Raw data_GOMCOAST-taxonomic-composition-data-analysis.csv KPC: Kingdom, Phylum, or Class, derived from columns 2-4 and chosen to produce a useful decomposition of total diversity in a small number of categories Kingdom: The Kingdom of the taxon, from World Registry of Marine Species (WoRMS, marinespecies.org) Phylum: The phylum of the taxon from WoRMS Class: The class of the taxon from WoRMS Genus: The genus ot the taxon from WoRMS target_id: The ID from the silva SSU non-redundant database version 123 qval.WAF: The multiple-comparisons corrected p-value for the hypothesis that relative abundance is the same in control and WAF treatments b.WAF: The log2 fold change in relative abundance between WAF and control (> 0 means higher relative abundance in WAF) sig.WAF: A flag of 0 or 1 to indicate if there is a change due to the treatment (1= change); used to produce the summary table qval.dCEWAF: The multiple-comparisons corrected p-value for the hypothesis that relative abundance is the same in control and dilute CEWAF treatments b.dCEWAF: The log2 fold change in relative abundance between dilute CEWAF and control (> 0 means higher relative abundance in WAF) sig.dCEWAF: A flag of 0 or 1 to indicate if there is a change due to the treatment (1= change); used to produce the summary table qval.CEWAF: The multiple-comparisons corrected p-value for the hypothesis that relative abundance is the same in control and CEWAF treatments b.CEWAF: The log2 fold change in relative abundance between CEWAF and control (> 0 means higher relative abundance in WAF) sig.CEWAF: A flag of 0 or 1 to indicate if there is a change due to the treatment (1= change); used to produce the summary table control: The estimated relative abundance (as %) of this taxon from kallisto in the control WAF: The estimated relative abundance of this taxon from kallisto in the WAF treatment DCEWAF: The estimated relative abundance of this taxon from kallisto in the dilute CEWAF treatment CEWAF: The estimated relative abundance of this taxon from kallisto in the CEWAF treatment Summary_GOMCOAST-taxonomic-composition-data-analysis.csv Number with significant differential abundance relative to control: Category, n, WAF, dCEWAF, CEWAF Proportion of total abundance (%): Control, WAF, DCEWAF, CEWAF Kingdom-Phylum-Class: The taxonomic affiliation derived from column 1 of the raw data table Count of Genus: The number of taxa (rows) aggregated from the raw data table to produce this summary Sum of sig.WAF: The number of these taxa with significant differential abundance in WAF relative to control Sum of sig.dCEWAF: The number of these taxa with significant differential abundance in dilute CEWAF relative to control Sum of sig.CEWAF: The number of these taxa with significant differential abundance in CEWAF relative to control Sum of control: The proportion (as a %) of total abundance attributed to this taxon in the control Sum of WAF: The proportion (as a %) of total abundance attributed to this taxon in the WAF treatment Sum of DCEWAF: The proportion (as a %) of total abundance attributed to this taxon in the dilute CEWAF treatment Sum of CEWAF: The proportion (as a %) of total abundance attributed to this taxon in the CEWAF treatment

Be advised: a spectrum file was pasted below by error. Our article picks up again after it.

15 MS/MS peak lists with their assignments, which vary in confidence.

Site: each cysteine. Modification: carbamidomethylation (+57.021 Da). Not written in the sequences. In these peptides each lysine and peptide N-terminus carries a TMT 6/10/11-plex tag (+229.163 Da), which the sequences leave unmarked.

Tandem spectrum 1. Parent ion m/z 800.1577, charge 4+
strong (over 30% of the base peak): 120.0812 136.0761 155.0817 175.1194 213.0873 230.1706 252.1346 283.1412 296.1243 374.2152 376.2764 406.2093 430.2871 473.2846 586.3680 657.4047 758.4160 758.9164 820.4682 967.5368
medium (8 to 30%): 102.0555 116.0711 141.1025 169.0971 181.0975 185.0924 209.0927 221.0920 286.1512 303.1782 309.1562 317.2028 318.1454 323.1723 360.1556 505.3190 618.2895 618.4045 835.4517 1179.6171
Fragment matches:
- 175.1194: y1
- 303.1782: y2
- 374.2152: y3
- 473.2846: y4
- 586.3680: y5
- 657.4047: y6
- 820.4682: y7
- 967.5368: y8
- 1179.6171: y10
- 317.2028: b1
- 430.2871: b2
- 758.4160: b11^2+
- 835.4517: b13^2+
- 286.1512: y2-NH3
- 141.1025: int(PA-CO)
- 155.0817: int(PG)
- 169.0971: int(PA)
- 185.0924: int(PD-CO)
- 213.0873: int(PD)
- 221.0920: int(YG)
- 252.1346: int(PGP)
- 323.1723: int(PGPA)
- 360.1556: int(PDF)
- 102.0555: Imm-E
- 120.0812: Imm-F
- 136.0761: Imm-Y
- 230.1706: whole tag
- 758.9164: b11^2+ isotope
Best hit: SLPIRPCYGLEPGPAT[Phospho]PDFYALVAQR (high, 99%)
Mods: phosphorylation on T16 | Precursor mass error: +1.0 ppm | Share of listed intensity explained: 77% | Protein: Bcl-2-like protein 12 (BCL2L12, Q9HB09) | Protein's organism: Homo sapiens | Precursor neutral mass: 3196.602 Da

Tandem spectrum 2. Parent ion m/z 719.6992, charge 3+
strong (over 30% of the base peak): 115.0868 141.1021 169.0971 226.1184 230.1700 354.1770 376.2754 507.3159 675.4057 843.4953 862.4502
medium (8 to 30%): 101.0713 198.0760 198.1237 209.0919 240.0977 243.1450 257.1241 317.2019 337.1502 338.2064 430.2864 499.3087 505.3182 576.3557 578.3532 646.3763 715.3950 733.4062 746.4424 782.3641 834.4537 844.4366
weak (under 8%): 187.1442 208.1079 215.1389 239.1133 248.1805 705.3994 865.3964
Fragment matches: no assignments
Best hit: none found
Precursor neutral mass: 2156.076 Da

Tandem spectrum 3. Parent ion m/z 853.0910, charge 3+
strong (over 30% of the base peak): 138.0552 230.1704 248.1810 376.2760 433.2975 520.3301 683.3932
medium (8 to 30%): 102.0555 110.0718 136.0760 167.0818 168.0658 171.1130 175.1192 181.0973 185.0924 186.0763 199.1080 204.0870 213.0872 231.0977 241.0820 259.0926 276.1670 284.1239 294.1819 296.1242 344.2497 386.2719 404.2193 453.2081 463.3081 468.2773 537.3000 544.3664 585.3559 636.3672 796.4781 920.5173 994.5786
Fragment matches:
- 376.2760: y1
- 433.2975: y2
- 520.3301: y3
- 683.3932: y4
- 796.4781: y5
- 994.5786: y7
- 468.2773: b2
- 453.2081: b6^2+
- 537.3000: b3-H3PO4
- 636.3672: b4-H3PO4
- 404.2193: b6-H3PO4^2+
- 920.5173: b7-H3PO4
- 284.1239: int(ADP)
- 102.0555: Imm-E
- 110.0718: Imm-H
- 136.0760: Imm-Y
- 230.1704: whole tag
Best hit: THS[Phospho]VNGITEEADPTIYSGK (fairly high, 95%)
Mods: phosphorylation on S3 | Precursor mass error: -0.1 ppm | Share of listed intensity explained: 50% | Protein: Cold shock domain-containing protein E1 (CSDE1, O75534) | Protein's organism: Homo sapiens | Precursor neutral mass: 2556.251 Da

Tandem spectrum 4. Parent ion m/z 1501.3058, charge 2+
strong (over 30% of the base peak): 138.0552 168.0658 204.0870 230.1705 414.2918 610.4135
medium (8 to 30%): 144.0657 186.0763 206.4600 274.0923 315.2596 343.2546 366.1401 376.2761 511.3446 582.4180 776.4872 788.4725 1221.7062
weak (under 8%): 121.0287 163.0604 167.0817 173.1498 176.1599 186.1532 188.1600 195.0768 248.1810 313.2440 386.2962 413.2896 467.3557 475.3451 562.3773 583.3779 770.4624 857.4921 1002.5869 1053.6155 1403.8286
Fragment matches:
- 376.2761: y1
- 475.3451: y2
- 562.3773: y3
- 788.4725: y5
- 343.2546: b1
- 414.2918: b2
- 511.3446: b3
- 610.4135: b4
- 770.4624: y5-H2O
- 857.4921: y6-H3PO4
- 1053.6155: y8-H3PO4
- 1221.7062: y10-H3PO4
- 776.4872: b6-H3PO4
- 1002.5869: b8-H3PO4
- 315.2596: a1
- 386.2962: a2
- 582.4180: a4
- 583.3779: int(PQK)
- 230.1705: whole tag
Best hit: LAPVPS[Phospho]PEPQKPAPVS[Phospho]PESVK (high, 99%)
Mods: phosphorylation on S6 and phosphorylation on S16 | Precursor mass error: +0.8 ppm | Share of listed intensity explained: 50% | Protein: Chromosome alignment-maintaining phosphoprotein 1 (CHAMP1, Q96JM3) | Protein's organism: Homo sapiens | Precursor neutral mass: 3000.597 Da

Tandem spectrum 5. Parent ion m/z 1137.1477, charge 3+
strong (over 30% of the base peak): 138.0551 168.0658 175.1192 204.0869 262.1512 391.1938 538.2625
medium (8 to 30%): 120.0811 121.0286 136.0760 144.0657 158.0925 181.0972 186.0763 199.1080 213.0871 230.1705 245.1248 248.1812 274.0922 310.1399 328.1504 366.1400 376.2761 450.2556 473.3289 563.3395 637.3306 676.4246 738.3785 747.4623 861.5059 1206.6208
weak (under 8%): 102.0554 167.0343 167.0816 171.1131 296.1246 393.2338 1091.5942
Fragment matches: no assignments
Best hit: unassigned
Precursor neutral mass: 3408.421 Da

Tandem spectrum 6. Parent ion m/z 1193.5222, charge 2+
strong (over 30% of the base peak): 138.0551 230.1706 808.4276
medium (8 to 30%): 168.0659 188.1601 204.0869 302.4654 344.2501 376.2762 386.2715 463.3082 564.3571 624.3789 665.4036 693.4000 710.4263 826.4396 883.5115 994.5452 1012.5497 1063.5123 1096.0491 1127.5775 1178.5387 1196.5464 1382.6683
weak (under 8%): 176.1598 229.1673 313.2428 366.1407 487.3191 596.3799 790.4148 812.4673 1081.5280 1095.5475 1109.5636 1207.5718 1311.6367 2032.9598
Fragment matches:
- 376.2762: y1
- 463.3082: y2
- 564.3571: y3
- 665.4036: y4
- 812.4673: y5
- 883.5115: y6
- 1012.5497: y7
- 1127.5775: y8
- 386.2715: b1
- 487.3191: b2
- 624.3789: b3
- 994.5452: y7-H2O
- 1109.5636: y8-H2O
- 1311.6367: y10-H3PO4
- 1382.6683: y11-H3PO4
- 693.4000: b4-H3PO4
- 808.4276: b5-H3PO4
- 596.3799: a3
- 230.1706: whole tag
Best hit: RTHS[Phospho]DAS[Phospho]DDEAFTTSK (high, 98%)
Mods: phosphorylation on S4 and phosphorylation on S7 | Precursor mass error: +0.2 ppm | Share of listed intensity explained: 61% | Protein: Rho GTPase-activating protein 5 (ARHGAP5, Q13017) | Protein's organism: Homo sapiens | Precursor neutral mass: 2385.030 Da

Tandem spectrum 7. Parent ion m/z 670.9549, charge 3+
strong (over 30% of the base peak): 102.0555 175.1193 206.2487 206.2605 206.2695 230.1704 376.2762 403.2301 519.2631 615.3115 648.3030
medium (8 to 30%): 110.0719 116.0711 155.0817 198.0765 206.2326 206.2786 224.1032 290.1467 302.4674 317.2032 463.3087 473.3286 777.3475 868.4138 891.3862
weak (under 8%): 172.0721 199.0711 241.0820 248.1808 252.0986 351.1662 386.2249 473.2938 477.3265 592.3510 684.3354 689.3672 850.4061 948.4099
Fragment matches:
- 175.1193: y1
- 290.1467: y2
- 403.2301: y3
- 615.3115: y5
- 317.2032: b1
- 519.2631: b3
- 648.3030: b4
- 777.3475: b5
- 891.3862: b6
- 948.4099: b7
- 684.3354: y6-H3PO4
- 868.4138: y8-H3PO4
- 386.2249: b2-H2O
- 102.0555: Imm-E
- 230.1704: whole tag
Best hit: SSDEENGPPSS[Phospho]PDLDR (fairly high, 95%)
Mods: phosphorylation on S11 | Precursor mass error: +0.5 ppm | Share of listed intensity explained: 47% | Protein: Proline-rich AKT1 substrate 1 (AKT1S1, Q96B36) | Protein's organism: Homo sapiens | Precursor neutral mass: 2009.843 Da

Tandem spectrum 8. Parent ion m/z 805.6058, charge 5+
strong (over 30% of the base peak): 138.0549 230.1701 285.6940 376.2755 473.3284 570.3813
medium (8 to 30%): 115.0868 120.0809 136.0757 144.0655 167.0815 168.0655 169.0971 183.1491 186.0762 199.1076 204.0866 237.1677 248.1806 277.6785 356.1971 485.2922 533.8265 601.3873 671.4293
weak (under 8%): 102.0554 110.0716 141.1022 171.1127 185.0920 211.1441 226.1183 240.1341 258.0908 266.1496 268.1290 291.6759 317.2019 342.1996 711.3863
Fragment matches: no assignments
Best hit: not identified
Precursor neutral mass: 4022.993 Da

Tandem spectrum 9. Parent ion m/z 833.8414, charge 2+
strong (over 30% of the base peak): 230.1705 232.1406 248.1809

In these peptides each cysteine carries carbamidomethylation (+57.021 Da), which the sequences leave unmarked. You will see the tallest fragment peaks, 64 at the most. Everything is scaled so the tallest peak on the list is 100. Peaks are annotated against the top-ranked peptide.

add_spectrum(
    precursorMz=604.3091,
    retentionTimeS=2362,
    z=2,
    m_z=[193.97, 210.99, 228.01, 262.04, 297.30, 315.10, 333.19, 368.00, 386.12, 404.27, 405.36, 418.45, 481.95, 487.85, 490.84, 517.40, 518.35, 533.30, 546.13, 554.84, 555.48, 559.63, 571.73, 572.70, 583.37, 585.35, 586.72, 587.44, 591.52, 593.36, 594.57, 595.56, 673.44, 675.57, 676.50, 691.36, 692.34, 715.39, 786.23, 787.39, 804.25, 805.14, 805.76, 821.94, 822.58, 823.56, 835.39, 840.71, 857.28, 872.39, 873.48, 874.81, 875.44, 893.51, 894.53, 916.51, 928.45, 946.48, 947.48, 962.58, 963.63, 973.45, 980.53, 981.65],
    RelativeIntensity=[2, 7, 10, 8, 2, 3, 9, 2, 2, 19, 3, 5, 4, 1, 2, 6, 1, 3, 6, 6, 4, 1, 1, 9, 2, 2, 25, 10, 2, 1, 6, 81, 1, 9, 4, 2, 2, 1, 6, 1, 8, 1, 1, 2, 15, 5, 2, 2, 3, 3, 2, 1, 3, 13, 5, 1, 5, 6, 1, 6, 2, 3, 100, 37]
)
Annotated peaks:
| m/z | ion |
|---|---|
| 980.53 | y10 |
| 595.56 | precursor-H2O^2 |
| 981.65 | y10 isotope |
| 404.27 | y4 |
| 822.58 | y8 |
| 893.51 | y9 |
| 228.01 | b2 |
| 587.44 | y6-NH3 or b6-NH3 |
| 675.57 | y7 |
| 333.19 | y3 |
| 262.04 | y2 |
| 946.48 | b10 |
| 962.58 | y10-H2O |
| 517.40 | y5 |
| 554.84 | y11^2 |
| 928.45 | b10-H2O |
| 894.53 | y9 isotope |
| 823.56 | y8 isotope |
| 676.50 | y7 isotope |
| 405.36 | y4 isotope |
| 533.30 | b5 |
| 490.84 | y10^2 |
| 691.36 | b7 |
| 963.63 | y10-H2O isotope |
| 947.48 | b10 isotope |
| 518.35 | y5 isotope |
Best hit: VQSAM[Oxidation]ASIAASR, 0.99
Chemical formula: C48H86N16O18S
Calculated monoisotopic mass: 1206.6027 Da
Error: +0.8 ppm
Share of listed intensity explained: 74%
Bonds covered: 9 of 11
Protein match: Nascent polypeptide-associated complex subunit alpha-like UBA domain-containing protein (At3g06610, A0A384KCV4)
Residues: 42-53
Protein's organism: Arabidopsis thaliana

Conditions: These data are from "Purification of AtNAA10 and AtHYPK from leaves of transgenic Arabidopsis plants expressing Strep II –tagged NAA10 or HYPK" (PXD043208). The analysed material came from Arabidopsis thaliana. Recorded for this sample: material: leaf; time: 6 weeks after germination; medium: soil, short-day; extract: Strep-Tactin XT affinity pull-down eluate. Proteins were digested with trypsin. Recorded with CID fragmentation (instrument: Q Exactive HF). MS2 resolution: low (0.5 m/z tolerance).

Twelve 100L mesocosm tanks were filled with Gulf of Mexico seawater collected from the Texas coastline, near TABS buoy R (29° 38.1000'N, 93° 38.5020'W) which is located ~100 miles away from Galveston (TX). Four treatments were prepared in triplicate. Control tanks were filled with seawater. Water accommodated fraction (WAF) of oil was prepared by mixing 25 mL (5 ml ~ every 30 min for 2.5 hrs) of Macondo surrogate oil into 130 L of seawater. Mixing ended 24 hrs. after the initial oil addition (Knap et al. 1986; Wade et al. 2017in preparation). The WAF was then introduced into the WAF mesocosm tanks and filled to 87 L and mixed. From these WAF tanks 6 L was removed for other experiments and analyses (2 L dark/light, 4 L hydrocarbon analyses). In order to make chemically enhanced water accommodated fraction (CEWAF), Corexit was mixed with oil in a ratio of 1:20 and 25 mL of this mixture (5 ml every 30 min for 2.5 hrs) of surrogate oil plus Corexit was added to 130 L of seawater. Mixing ended 24 hrs after the initial oil addition. The CEWAF was then introduced into the CEWAF mesocosm tanks and filled to 96 L and mixed. From these CEWAF tanks 13 L was removed for other experiments and analyses (7 L for the DCEWAF mesocosms, 2 L dark/light, 4 L hydrocarbon analyses). Diluted CEWAF (DCEWAF) was prepared by mixing 9 L of CEWAF with 78 L of the original seawater for a total volume of 87 L. From these DCEWAF tanks 6 L was removed for other experiments and analyses (2 L dark/light, 4 L hydrocarbon analyses). To the water in the 12 mesocosms, nutrients were added (final concentration f/20) and the tanks stirred. Banks of lights were placed behind each of the glass mesocosm tanks and a 12:12 light/dark cycle employed. Sampling commenced and defined as time zero. The estimated oil equivalents (EOE) were determined using Macondo surrogate oil as the calibration standard (Wade et al. 2011) for the fluorescence analyses (Horiba Scientific Aqualog Fluorometer). The EOE mean concentration of the three mesocosms for the control, WAF, DCEWAF and CEWAF at the start of the experiments were 0 mg/L, 0.26 mg/L, 2.74 mg/L and 41.5 mg/L, respectively. The EOE mean concentration of the three mesocosms for the in the control, WAF, DCEWAF and CEWAF after 72 hours were 0 mg/L , 0.06 mg/L, 1.03. and 17.3 mg/L, respectively. The estimate of the relative abundance of active microbial eukaryotes within and across treatments is based on 18S RNA sequences from RNAseq data and reflects the relative presence and activity and detectability of each species. RNA was harvested from each of the 12 mesocosm tanks (3 replicate tanks for each treatment: control, WAF, CEWAF, DECWAF) 72 hours after the initiation of the experiment. Several hundred mL (250 to 4000 mL) were rapidly and gently filtered onto two 47mm, 8 m polycarbonate filters. We limited the total filtration time to 20 minutes. It took more time to filter water from the CEWAF tanks, and therefore less volume was filtered from this treatment. The filters and denaturation solution (Ambion Simply RNA) was added to Y-matrix bead beater tubes (MoBio). The samples were lysed using a SuperFastprep2 bead beater (30 seconds at the maximum setting) and immediately stored in a -80°C freezer. RNA was extracted by exposing samples immediately after thawing to 2 additional 30 second rounds in the SuperFastprep2 bead beater. The Ambion Total RNA kit (ThermoFisher AM1910) was used to extract RNA followed by DNA removal with the Ambion Turbo DNAfree kit (ThermoFisher AM1907) as per manufacturer instructions. RNA was sequenced as 125 base pair paired-end reads using Illumina HiSeq 250 RNAseq by Genome Quebec. PolyA selection was used to remove the majority of the rRNA using the NEBNext Poly(A) mRNA magnetic isolation module kit from New England Biolabs. Approximately 2-10% of the original rRNA sequences pass through this step are sequenced (Abernathy and Overturf 2016). Trimmomatic was used to remove Illumina adapters and low quality bases were identified using Phred scores (Bolger, Lohse et al. 2014). Kraken and the Silva SSU rRNA Ref NR 99 database (release 123) were used to filter reads matching 18S sequences (Quast, Pruesse et al. 2013, Wood and Salzberg 2014). Kallisto and Sleuth were used to match, count and perform differential expression and relative abundance analysis for reads against the Silva 18S database (Bray, Pimentel et al. 2016, Pimentel, Bray et al. 2017). Three replicate mesocosms were sequenced for the control and WAF treatment, but following quality control only two replicates were available for the DCEWAF treatment and one replicate for the CEWAF treatment. Each 18S sequence in the Silva database is identified with an accession code and a hierarchical taxonomic identification. All non-Eukaryota, Metazoa and Embryophyta sequences were removed from the analyses. The taxonomic identification in Silva is hierarchical but the identifications do not all have the same number of levels in the hierarchy so the phylum, order, or class, for example, are not readily extracted. Where possible we use the taxonomic hierarchy used by WoRMS in 2016/17. The genus and species name for each taxon in the Silva database (the last entry in the hierarchy) was used to search the World Registry of Marine Species (WoRMS, marinespecies.org). A variety of secondary sources were used to identify the taxonomic hierarchy for taxa without a match in WoRMS including the Global Names Index (GNI), the Pan-European Species Infrastructure (PESI), the Paleobiology database (Paleo), and the taxonomic hierarchy used by Wikipedia/Wikispecies. An automatic search for all taxa was performed using lifewatch.be on 2016 December 31 using WoRMS, GNI, PESI, and Paleo.